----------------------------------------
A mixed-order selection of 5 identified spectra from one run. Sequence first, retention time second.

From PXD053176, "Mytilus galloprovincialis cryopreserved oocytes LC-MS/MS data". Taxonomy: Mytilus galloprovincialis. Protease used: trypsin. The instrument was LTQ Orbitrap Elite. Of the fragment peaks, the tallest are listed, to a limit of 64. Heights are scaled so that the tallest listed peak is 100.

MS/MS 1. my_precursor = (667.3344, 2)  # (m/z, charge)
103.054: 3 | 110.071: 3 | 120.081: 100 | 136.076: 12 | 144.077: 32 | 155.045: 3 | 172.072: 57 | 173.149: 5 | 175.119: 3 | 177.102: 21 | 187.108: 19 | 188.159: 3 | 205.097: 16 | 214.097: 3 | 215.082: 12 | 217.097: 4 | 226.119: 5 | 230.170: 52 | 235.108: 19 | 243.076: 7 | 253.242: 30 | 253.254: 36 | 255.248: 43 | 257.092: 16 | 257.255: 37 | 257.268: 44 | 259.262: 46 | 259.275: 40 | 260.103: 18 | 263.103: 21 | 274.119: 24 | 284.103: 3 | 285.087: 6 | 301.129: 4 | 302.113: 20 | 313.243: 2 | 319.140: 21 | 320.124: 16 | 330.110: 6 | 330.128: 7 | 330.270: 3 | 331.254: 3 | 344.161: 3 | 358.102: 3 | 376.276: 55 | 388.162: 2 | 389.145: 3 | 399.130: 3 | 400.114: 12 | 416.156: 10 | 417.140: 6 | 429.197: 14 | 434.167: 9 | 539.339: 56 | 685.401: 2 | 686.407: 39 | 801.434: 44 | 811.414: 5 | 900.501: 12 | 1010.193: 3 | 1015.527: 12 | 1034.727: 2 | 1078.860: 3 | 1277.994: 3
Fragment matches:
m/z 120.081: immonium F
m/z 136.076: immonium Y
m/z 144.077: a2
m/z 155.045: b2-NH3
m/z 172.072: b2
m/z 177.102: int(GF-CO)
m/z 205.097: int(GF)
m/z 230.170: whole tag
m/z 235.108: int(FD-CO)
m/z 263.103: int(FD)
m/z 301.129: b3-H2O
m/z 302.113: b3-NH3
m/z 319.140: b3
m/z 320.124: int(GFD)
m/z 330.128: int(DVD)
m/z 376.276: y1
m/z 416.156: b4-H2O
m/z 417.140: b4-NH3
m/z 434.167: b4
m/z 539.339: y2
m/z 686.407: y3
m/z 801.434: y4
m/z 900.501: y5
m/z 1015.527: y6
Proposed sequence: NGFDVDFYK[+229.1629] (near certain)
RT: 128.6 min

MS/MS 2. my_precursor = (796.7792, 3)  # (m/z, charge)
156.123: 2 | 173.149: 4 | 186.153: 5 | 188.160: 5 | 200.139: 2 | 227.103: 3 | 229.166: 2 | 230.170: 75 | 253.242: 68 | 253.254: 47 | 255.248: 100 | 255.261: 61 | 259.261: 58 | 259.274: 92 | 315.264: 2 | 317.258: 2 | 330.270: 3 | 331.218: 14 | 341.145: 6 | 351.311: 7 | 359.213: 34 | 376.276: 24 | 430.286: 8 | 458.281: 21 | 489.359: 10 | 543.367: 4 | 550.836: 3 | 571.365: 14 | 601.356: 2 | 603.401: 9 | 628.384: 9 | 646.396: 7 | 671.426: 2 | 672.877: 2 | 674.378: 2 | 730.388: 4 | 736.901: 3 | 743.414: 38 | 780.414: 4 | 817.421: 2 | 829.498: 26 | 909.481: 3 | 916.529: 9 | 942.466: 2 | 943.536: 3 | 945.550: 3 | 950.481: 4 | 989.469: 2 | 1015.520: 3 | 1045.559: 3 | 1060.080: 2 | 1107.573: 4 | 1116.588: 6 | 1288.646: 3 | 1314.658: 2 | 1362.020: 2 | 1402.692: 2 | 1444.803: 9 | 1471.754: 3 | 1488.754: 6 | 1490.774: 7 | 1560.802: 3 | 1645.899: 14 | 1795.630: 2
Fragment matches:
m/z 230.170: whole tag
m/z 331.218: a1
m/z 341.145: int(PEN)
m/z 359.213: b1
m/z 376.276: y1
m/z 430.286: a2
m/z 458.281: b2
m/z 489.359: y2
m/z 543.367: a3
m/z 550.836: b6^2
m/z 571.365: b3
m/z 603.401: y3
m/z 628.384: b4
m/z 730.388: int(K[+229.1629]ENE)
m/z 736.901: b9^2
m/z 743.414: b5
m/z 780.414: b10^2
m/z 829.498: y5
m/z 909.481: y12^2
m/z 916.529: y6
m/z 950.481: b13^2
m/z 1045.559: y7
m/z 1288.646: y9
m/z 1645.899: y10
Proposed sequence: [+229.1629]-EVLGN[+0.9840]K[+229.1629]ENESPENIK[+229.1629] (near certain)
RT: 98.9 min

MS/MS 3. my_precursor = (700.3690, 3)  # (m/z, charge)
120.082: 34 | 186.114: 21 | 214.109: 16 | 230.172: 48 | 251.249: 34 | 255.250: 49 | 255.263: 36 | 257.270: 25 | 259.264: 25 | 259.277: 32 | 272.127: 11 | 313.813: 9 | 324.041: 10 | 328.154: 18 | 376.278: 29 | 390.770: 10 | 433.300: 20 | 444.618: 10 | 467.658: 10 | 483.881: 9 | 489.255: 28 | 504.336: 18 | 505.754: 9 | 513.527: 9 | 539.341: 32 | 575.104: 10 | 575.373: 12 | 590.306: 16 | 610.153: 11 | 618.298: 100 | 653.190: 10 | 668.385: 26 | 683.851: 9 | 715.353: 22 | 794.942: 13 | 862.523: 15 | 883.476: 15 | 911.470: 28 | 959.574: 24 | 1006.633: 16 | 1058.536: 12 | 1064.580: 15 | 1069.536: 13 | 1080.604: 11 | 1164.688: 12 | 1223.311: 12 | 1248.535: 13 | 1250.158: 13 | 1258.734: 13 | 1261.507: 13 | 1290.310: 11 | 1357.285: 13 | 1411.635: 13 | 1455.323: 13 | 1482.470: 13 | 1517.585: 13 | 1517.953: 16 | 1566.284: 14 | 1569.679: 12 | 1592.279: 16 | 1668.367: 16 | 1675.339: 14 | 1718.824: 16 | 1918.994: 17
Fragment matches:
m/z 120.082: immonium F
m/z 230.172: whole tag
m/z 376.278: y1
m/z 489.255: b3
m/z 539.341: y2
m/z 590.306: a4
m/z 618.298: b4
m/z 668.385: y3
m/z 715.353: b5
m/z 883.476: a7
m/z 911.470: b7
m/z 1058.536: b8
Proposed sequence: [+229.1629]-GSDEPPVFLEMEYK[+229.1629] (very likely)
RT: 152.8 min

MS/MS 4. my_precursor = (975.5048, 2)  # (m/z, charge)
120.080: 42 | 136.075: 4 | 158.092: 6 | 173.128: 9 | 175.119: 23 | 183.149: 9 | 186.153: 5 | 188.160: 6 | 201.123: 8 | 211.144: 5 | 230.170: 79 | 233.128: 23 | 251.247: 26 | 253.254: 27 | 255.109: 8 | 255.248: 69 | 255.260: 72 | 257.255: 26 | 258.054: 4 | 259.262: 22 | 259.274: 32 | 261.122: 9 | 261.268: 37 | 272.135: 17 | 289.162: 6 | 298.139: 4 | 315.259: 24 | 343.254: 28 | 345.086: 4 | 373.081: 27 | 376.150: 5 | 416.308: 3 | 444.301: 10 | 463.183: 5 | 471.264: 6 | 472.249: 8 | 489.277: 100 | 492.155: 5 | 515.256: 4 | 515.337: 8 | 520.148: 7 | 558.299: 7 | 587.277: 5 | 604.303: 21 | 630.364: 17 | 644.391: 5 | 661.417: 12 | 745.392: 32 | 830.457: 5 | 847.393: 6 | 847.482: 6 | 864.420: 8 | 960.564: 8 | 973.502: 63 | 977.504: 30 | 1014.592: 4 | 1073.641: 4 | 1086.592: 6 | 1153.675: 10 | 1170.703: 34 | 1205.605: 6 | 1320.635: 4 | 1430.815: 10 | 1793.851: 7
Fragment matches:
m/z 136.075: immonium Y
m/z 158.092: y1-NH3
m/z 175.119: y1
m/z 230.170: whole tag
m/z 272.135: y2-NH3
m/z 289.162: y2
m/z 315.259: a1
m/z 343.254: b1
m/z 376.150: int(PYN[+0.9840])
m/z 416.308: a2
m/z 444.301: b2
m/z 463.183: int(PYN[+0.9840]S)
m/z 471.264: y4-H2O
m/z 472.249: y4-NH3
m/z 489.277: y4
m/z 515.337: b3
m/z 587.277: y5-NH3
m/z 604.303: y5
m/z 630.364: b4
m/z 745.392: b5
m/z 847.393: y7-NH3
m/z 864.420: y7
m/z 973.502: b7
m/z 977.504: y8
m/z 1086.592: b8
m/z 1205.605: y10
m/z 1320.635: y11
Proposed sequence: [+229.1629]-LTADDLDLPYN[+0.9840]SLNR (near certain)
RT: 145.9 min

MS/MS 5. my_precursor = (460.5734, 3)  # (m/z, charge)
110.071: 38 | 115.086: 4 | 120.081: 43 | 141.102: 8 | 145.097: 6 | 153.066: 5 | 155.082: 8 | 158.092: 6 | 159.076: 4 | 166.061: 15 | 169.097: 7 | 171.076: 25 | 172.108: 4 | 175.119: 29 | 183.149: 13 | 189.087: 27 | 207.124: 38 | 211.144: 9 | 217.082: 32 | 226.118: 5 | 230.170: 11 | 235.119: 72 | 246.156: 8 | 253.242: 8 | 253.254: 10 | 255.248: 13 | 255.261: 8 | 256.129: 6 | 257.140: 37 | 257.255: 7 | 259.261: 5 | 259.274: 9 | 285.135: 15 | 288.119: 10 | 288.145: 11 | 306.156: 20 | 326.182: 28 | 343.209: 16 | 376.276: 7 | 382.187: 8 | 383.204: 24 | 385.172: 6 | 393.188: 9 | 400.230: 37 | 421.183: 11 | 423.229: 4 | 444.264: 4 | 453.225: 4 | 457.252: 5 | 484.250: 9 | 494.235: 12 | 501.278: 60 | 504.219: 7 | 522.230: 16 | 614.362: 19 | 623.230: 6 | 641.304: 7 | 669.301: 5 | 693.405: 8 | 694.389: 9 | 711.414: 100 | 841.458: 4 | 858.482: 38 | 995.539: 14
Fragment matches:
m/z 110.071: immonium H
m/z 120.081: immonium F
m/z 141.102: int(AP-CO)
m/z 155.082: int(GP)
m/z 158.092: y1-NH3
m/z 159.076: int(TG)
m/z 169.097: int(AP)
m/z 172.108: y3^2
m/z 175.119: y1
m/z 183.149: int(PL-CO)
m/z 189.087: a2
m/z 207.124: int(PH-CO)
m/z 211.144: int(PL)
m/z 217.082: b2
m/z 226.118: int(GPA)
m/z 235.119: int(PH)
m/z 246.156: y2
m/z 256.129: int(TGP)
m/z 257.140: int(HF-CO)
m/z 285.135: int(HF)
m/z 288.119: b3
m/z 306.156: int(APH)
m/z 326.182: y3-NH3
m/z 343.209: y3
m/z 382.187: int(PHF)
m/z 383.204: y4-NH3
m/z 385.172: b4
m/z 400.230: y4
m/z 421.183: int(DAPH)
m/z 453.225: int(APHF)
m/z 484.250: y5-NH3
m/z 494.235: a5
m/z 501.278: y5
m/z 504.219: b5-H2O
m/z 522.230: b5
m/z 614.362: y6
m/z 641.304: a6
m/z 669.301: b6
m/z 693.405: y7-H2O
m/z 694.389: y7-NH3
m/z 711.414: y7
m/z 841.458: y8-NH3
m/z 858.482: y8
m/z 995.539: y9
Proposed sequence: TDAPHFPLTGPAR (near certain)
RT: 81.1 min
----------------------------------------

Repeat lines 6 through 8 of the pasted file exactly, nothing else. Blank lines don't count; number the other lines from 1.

m/z 120.081: immonium F
m/z 136.076: immonium Y
m/z 144.077: a2